Ketosis for Cancer: Week 2 – Protein and Ketosis

number 2A very interesting week! I discovered the pivotal relationship between protein and ketosis, and finally saw a reduction in my appetite.

Note: this post was originally published on Aug 1, 2013. It was edited to streamline content and improve graphics, then re-posted in June 2016, therefore some older comments may pertain to content that was removed during revision.

This post is part of a series describing my attempt to follow Dr. Seyfried’s dietary recommendations for cancer. To start at the beginning, please go to the first post: Seyfried’s Ketogenic Cancer Diet: My Fasting Jump-Start to Ketosis.

Traveling on a Ketogenic Diet

Being in Salt Lake City from Day 7 to Day 11 was challenging. I had no car, no grocery store, no microwave…I was completely at the mercy of hotel, conference, and restaurant food. Luckily I had a great pocket-sized travel scale (made by Salter) to help me out, but most of the meats I ate while away were not my usual fare. I did my best!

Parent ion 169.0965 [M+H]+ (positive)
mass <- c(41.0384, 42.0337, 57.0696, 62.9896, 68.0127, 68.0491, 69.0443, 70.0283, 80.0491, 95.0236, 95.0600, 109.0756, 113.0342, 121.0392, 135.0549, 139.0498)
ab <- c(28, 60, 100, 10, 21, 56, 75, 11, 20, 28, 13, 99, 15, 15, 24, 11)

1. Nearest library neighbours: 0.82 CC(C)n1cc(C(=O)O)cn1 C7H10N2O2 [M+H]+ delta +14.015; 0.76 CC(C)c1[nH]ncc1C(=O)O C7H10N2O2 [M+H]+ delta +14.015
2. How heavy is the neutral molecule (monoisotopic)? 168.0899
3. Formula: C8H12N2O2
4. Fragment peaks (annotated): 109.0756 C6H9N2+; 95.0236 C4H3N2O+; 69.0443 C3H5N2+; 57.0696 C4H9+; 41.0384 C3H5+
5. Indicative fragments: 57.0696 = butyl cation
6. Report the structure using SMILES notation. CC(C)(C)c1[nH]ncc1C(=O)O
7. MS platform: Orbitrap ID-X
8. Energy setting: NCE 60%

Day 8 (2/7/13)

Protein and ketosis: Day 8

Notes: Very hungry with mild headache first thing in the morning and again at midday, but no appetite at dinnertime.

Day 9 (2/8/14)

Protein on keto-Day 9

Notes: Very hungry with mild headache in the morning. Forgot my scale today while out and about, so overshot my protein grams.

Day 10 (2/9/13)

Protein on keto-Day 10
Notes: This was the first morning that I wasn’t extremely hungry with a headache first thing in the morning—I felt fine. Overshot protein again. Appetite much lower all day. After snowshoeing, when everyone else felt hungry, food did not even interest me. Easily sat in an ice cream/chocolate cafe with other people without any temptation whatsoever.